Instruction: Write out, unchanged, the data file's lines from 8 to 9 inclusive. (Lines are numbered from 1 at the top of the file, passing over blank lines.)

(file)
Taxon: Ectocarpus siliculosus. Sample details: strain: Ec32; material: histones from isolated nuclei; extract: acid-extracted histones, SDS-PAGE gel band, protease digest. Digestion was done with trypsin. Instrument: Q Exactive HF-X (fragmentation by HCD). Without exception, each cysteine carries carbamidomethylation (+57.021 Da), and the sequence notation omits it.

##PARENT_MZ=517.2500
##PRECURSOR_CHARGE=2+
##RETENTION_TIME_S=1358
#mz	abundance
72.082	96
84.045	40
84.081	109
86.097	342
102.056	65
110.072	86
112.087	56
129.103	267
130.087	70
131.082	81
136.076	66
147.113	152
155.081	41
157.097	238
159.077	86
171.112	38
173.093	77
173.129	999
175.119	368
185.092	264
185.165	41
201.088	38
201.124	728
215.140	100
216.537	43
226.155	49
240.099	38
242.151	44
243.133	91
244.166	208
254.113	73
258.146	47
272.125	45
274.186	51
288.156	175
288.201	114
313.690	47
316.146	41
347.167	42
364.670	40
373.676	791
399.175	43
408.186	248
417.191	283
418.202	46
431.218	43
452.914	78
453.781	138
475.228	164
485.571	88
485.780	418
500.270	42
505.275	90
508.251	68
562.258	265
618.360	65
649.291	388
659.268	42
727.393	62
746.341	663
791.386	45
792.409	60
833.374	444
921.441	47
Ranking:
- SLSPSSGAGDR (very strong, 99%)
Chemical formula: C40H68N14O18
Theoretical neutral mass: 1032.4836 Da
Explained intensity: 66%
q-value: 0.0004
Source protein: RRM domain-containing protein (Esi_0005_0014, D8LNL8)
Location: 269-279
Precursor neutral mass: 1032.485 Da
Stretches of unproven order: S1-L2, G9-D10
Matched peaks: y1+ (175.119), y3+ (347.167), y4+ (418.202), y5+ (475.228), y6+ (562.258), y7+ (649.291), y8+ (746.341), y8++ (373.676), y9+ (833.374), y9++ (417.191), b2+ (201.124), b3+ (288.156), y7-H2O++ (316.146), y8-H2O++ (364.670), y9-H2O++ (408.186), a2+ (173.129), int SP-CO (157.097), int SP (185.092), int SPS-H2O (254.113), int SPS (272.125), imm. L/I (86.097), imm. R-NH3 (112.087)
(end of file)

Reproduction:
84.081	109
86.097	342